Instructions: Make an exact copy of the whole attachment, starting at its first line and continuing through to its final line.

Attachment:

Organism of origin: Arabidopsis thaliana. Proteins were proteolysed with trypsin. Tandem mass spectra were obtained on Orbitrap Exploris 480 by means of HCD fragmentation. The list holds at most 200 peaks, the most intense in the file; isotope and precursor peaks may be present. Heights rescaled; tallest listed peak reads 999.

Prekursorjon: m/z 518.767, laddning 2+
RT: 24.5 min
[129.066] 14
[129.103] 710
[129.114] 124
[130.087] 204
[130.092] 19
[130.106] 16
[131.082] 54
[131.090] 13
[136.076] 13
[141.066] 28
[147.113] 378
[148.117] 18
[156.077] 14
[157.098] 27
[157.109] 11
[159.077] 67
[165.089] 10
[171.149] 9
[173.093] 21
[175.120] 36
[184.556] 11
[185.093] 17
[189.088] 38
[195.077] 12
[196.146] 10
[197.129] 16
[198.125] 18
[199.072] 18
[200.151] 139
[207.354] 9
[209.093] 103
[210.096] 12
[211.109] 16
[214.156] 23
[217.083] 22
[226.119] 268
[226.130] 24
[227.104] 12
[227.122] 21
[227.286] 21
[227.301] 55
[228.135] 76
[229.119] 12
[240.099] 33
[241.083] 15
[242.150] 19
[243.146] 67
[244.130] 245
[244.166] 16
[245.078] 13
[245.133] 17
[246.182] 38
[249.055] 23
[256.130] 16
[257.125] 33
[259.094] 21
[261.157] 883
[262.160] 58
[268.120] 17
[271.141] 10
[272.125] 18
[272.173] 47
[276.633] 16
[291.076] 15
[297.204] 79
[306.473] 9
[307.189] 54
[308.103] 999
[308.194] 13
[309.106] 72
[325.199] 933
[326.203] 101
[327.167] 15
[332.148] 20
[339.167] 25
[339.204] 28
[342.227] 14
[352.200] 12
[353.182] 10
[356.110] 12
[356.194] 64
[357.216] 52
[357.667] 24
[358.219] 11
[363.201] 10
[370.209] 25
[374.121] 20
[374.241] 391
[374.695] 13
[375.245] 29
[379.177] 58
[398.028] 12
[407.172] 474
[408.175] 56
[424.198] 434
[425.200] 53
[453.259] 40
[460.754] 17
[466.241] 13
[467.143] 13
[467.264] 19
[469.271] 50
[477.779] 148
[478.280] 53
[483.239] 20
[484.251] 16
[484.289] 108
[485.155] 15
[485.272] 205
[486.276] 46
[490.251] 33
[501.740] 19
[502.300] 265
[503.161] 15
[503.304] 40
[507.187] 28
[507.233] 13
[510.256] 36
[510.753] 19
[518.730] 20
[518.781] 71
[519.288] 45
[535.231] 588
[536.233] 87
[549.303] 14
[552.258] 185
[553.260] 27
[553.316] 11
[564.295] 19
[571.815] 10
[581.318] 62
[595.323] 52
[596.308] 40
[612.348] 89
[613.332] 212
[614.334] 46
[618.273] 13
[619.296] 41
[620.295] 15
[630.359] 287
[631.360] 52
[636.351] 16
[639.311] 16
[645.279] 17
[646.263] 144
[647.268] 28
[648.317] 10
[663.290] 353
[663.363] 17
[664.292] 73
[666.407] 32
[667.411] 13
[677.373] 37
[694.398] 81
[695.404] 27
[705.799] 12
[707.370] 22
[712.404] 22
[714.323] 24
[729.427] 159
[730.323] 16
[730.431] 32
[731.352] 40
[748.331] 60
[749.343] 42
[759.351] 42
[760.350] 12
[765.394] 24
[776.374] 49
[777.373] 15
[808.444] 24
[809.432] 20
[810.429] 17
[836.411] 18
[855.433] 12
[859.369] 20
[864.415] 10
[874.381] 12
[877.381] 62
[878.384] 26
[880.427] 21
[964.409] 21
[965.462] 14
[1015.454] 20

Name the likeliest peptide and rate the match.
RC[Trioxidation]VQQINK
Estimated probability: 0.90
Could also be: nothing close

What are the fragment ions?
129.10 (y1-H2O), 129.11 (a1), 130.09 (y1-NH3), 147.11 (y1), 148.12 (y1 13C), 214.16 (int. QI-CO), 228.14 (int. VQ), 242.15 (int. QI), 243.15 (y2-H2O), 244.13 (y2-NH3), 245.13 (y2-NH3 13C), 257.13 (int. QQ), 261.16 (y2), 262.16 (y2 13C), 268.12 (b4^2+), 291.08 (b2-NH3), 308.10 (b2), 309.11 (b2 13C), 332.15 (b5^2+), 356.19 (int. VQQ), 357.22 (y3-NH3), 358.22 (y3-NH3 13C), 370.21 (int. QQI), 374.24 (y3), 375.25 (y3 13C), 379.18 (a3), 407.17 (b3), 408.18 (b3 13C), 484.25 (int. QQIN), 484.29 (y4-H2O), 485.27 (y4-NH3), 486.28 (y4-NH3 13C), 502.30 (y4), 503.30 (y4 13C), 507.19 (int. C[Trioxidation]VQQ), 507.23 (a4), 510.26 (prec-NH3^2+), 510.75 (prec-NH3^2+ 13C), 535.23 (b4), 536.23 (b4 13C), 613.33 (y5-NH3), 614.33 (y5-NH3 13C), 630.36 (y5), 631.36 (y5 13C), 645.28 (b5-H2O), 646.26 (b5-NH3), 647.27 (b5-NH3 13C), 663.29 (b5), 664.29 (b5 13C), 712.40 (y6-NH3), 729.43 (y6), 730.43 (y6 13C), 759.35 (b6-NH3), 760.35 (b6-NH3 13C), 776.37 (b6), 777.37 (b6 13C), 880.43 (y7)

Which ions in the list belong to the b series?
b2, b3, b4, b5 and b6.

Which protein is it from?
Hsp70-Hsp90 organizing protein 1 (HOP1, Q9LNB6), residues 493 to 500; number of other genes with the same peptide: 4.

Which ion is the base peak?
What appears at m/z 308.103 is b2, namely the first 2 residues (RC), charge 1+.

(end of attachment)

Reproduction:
Organism of origin: Arabidopsis thaliana. Proteins were proteolysed with trypsin. Tandem mass spectra were obtained on Orbitrap Exploris 480 by means of HCD fragmentation. The list holds at most 200 peaks, the most intense in the file; isotope and precursor peaks may be present. Heights rescaled; tallest listed peak reads 999.

Prekursorjon: m/z 518.767, laddning 2+
RT: 24.5 min
[129.066] 14
[129.103] 710
[129.114] 124
[130.087] 204
[130.092] 19
[130.106] 16
[131.082] 54
[131.090] 13
[136.076] 13
[141.066] 28
[147.113] 378
[148.117] 18
[156.077] 14
[157.098] 27
[157.109] 11
[159.077] 67
[165.089] 10
[171.149] 9
[173.093] 21
[175.120] 36
[184.556] 11
[185.093] 17
[189.088] 38
[195.077] 12
[196.146] 10
[197.129] 16
[198.125] 18
[199.072] 18
[200.151] 139
[207.354] 9
[209.093] 103
[210.096] 12
[211.109] 16
[214.156] 23
[217.083] 22
[226.119] 268
[226.130] 24
[227.104] 12
[227.122] 21
[227.286] 21
[227.301] 55
[228.135] 76
[229.119] 12
[240.099] 33
[241.083] 15
[242.150] 19
[243.146] 67
[244.130] 245
[244.166] 16
[245.078] 13
[245.133] 17
[246.182] 38
[249.055] 23
[256.130] 16
[257.125] 33
[259.094] 21
[261.157] 883
[262.160] 58
[268.120] 17
[271.141] 10
[272.125] 18
[272.173] 47
[276.633] 16
[291.076] 15
[297.204] 79
[306.473] 9
[307.189] 54
[308.103] 999
[308.194] 13
[309.106] 72
[325.199] 933
[326.203] 101
[327.167] 15
[332.148] 20
[339.167] 25
[339.204] 28
[342.227] 14
[352.200] 12
[353.182] 10
[356.110] 12
[356.194] 64
[357.216] 52
[357.667] 24
[358.219] 11
[363.201] 10
[370.209] 25
[374.121] 20
[374.241] 391
[374.695] 13
[375.245] 29
[379.177] 58
[398.028] 12
[407.172] 474
[408.175] 56
[424.198] 434
[425.200] 53
[453.259] 40
[460.754] 17
[466.241] 13
[467.143] 13
[467.264] 19
[469.271] 50
[477.779] 148
[478.280] 53
[483.239] 20
[484.251] 16
[484.289] 108
[485.155] 15
[485.272] 205
[486.276] 46
[490.251] 33
[501.740] 19
[502.300] 265
[503.161] 15
[503.304] 40
[507.187] 28
[507.233] 13
[510.256] 36
[510.753] 19
[518.730] 20
[518.781] 71
[519.288] 45
[535.231] 588
[536.233] 87
[549.303] 14
[552.258] 185
[553.260] 27
[553.316] 11
[564.295] 19
[571.815] 10
[581.318] 62
[595.323] 52
[596.308] 40
[612.348] 89
[613.332] 212
[614.334] 46
[618.273] 13
[619.296] 41
[620.295] 15
[630.359] 287
[631.360] 52
[636.351] 16
[639.311] 16
[645.279] 17
[646.263] 144
[647.268] 28
[648.317] 10
[663.290] 353
[663.363] 17
[664.292] 73
[666.407] 32
[667.411] 13
[677.373] 37
[694.398] 81
[695.404] 27
[705.799] 12
[707.370] 22
[712.404] 22
[714.323] 24
[729.427] 159
[730.323] 16
[730.431] 32
[731.352] 40
[748.331] 60
[749.343] 42
[759.351] 42
[760.350] 12
[765.394] 24
[776.374] 49
[777.373] 15
[808.444] 24
[809.432] 20
[810.429] 17
[836.411] 18
[855.433] 12
[859.369] 20
[864.415] 10
[874.381] 12
[877.381] 62
[878.384] 26
[880.427] 21
[964.409] 21
[965.462] 14
[1015.454] 20

Name the likeliest peptide and rate the match.
RC[Trioxidation]VQQINK
Estimated probability: 0.90
Could also be: nothing close

What are the fragment ions?
129.10 (y1-H2O), 129.11 (a1), 130.09 (y1-NH3), 147.11 (y1), 148.12 (y1 13C), 214.16 (int. QI-CO), 228.14 (int. VQ), 242.15 (int. QI), 243.15 (y2-H2O), 244.13 (y2-NH3), 245.13 (y2-NH3 13C), 257.13 (int. QQ), 261.16 (y2), 262.16 (y2 13C), 268.12 (b4^2+), 291.08 (b2-NH3), 308.10 (b2), 309.11 (b2 13C), 332.15 (b5^2+), 356.19 (int. VQQ), 357.22 (y3-NH3), 358.22 (y3-NH3 13C), 370.21 (int. QQI), 374.24 (y3), 375.25 (y3 13C), 379.18 (a3), 407.17 (b3), 408.18 (b3 13C), 484.25 (int. QQIN), 484.29 (y4-H2O), 485.27 (y4-NH3), 486.28 (y4-NH3 13C), 502.30 (y4), 503.30 (y4 13C), 507.19 (int. C[Trioxidation]VQQ), 507.23 (a4), 510.26 (prec-NH3^2+), 510.75 (prec-NH3^2+ 13C), 535.23 (b4), 536.23 (b4 13C), 613.33 (y5-NH3), 614.33 (y5-NH3 13C), 630.36 (y5), 631.36 (y5 13C), 645.28 (b5-H2O), 646.26 (b5-NH3), 647.27 (b5-NH3 13C), 663.29 (b5), 664.29 (b5 13C), 712.40 (y6-NH3), 729.43 (y6), 730.43 (y6 13C), 759.35 (b6-NH3), 760.35 (b6-NH3 13C), 776.37 (b6), 777.37 (b6 13C), 880.43 (y7)

Which ions in the list belong to the b series?
b2, b3, b4, b5 and b6.

Which protein is it from?
Hsp70-Hsp90 organizing protein 1 (HOP1, Q9LNB6), residues 493 to 500; number of other genes with the same peptide: 4.

Which ion is the base peak?
What appears at m/z 308.103 is b2, namely the first 2 residues (RC), charge 1+.